In 2004, the Israeli government voted to remove the communities from the Gaza Strip. The residents did everything they could to try to stop it: they reached out to every Knesset member they could, they protested, they started a movement. One monumental event was a human chain of 100,000 people stretching from Gush Katif to the Western Wall (56 miles) and together at 6pm on that day they sang HaTikvah. The residents were offered incentives to leave on their own, but they simply could not, would not, believe that they would be forcibly removed from their homes.

And then they were.

I remember when it happened. Watching it on TV, I felt like I could hear the fabric of Israeli society tearing. The army was ordered to physically take people out of their homes as respectfully as possible. The residents felt like pioneers who built communities from nothing and the government that encouraged them to do it was now destroying everything they had built. The worst moments were when the soldiers cried. They were under orders and did their jobs. In some cases, they sat with residents, hugged them and cried with them. So many apologized. And it was terrible to see and worse to experience. Angry residents cursed the soldiers. But many understood that the soldiers were enforcing the will of the government that the residents believed in as the government of Israel, even if they wholeheartedly disagreed.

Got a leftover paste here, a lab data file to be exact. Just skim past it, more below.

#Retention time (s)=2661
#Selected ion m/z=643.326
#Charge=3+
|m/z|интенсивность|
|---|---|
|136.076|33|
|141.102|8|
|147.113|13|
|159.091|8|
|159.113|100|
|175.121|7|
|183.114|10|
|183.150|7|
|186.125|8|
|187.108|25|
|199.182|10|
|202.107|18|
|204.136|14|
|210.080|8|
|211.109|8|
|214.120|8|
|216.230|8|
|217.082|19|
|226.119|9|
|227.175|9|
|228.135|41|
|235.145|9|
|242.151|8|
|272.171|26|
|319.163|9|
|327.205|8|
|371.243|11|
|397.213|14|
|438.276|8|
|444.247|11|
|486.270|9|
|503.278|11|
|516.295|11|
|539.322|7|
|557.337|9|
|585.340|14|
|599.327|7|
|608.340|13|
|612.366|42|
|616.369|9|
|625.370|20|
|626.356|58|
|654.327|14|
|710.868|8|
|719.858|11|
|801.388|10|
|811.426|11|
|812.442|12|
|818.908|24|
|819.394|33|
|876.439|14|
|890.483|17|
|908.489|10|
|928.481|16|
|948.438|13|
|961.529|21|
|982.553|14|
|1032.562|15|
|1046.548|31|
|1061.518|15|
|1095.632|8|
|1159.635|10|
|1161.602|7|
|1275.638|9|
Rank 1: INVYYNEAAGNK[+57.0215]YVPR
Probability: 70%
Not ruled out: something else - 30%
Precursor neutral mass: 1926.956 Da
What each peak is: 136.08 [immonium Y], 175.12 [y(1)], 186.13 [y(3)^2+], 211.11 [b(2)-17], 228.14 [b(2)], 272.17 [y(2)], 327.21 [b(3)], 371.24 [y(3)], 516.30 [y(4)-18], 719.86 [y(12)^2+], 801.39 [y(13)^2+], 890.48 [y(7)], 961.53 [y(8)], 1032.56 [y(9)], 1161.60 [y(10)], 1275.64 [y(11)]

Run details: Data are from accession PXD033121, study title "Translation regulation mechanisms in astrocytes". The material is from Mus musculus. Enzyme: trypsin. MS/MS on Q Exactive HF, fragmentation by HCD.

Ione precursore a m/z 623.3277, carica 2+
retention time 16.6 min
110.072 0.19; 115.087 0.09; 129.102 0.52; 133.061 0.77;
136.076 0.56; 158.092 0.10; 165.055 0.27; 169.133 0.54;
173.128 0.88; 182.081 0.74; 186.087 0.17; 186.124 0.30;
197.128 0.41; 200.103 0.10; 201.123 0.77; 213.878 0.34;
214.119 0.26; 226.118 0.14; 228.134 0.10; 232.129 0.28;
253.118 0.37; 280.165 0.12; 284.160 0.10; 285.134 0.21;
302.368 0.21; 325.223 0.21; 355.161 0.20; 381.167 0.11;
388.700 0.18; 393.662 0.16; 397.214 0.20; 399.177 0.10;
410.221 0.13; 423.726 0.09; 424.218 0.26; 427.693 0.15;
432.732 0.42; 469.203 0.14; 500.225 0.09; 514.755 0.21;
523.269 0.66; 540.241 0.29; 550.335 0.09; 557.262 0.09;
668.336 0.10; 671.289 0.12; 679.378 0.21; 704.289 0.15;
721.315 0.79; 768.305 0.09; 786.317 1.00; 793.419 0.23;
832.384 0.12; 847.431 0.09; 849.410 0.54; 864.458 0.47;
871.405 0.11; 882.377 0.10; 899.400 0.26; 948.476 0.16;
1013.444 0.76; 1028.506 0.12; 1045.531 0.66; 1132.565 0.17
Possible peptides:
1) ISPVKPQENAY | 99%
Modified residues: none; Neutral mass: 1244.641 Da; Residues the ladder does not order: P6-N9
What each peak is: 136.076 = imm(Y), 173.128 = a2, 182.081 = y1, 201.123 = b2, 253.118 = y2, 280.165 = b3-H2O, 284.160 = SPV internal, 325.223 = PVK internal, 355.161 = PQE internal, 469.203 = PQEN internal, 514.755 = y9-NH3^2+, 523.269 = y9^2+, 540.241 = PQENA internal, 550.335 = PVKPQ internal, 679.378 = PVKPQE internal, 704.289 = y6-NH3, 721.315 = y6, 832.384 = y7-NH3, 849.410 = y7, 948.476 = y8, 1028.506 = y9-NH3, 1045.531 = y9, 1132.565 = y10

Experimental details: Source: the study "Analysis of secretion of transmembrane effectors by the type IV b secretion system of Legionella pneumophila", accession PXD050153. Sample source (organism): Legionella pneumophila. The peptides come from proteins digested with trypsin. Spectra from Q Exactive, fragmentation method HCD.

The how and the why are completely different when you compare the residents of Gush Katif and the Palestinians. But I worried that the residents of Gush Katif would live within a victim mentality and pass it on to their children. But they haven’t. Many stayed together and did their best to rebuild in a different location. Their faith was shaken, but unbroken. They stayed in Israel and still support and believe in Israel. Some of the kids declared that they would never serve in the IDF, and yet almost all have gone to the army and serve willingly.